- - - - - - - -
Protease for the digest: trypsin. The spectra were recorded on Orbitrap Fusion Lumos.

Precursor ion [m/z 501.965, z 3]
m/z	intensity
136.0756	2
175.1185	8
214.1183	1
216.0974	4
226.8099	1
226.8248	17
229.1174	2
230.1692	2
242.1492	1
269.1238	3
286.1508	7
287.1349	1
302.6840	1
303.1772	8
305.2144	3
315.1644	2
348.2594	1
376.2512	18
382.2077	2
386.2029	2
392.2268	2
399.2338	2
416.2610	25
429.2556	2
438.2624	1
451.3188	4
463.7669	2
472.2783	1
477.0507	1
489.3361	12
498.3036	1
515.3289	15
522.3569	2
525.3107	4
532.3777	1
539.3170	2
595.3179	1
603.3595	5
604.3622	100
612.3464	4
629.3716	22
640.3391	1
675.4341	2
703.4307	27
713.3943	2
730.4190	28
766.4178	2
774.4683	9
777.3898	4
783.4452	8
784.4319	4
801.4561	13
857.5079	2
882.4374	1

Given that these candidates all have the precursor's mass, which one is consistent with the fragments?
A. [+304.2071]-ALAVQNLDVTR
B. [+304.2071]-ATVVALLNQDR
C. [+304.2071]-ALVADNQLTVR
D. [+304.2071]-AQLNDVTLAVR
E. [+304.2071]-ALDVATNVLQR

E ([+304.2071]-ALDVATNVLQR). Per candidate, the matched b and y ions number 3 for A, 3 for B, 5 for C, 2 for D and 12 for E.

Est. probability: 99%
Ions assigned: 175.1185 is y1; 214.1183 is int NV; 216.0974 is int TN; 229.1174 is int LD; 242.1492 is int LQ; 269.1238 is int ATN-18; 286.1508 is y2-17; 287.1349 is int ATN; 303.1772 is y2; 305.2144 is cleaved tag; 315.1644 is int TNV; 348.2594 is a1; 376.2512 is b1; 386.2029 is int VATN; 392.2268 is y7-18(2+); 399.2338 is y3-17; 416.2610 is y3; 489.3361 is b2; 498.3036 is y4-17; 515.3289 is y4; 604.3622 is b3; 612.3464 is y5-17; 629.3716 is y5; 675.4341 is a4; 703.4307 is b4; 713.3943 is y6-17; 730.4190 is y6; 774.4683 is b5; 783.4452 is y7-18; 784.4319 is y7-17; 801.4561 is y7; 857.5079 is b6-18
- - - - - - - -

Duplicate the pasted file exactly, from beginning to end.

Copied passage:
Protease for the digest: trypsin. The spectra were recorded on Orbitrap Fusion Lumos.

Precursor ion [m/z 501.965, z 3]
m/z	intensity
136.0756	2
175.1185	8
214.1183	1
216.0974	4
226.8099	1
226.8248	17
229.1174	2
230.1692	2
242.1492	1
269.1238	3
286.1508	7
287.1349	1
302.6840	1
303.1772	8
305.2144	3
315.1644	2
348.2594	1
376.2512	18
382.2077	2
386.2029	2
392.2268	2
399.2338	2
416.2610	25
429.2556	2
438.2624	1
451.3188	4
463.7669	2
472.2783	1
477.0507	1
489.3361	12
498.3036	1
515.3289	15
522.3569	2
525.3107	4
532.3777	1
539.3170	2
595.3179	1
603.3595	5
604.3622	100
612.3464	4
629.3716	22
640.3391	1
675.4341	2
703.4307	27
713.3943	2
730.4190	28
766.4178	2
774.4683	9
777.3898	4
783.4452	8
784.4319	4
801.4561	13
857.5079	2
882.4374	1

Given that these candidates all have the precursor's mass, which one is consistent with the fragments?
A. [+304.2071]-ALAVQNLDVTR
B. [+304.2071]-ATVVALLNQDR
C. [+304.2071]-ALVADNQLTVR
D. [+304.2071]-AQLNDVTLAVR
E. [+304.2071]-ALDVATNVLQR

E ([+304.2071]-ALDVATNVLQR). Per candidate, the matched b and y ions number 3 for A, 3 for B, 5 for C, 2 for D and 12 for E.

Est. probability: 99%
Ions assigned: 175.1185 is y1; 214.1183 is int NV; 216.0974 is int TN; 229.1174 is int LD; 242.1492 is int LQ; 269.1238 is int ATN-18; 286.1508 is y2-17; 287.1349 is int ATN; 303.1772 is y2; 305.2144 is cleaved tag; 315.1644 is int TNV; 348.2594 is a1; 376.2512 is b1; 386.2029 is int VATN; 392.2268 is y7-18(2+); 399.2338 is y3-17; 416.2610 is y3; 489.3361 is b2; 498.3036 is y4-17; 515.3289 is y4; 604.3622 is b3; 612.3464 is y5-17; 629.3716 is y5; 675.4341 is a4; 703.4307 is b4; 713.3943 is y6-17; 730.4190 is y6; 774.4683 is b5; 783.4452 is y7-18; 784.4319 is y7-17; 801.4561 is y7; 857.5079 is b6-18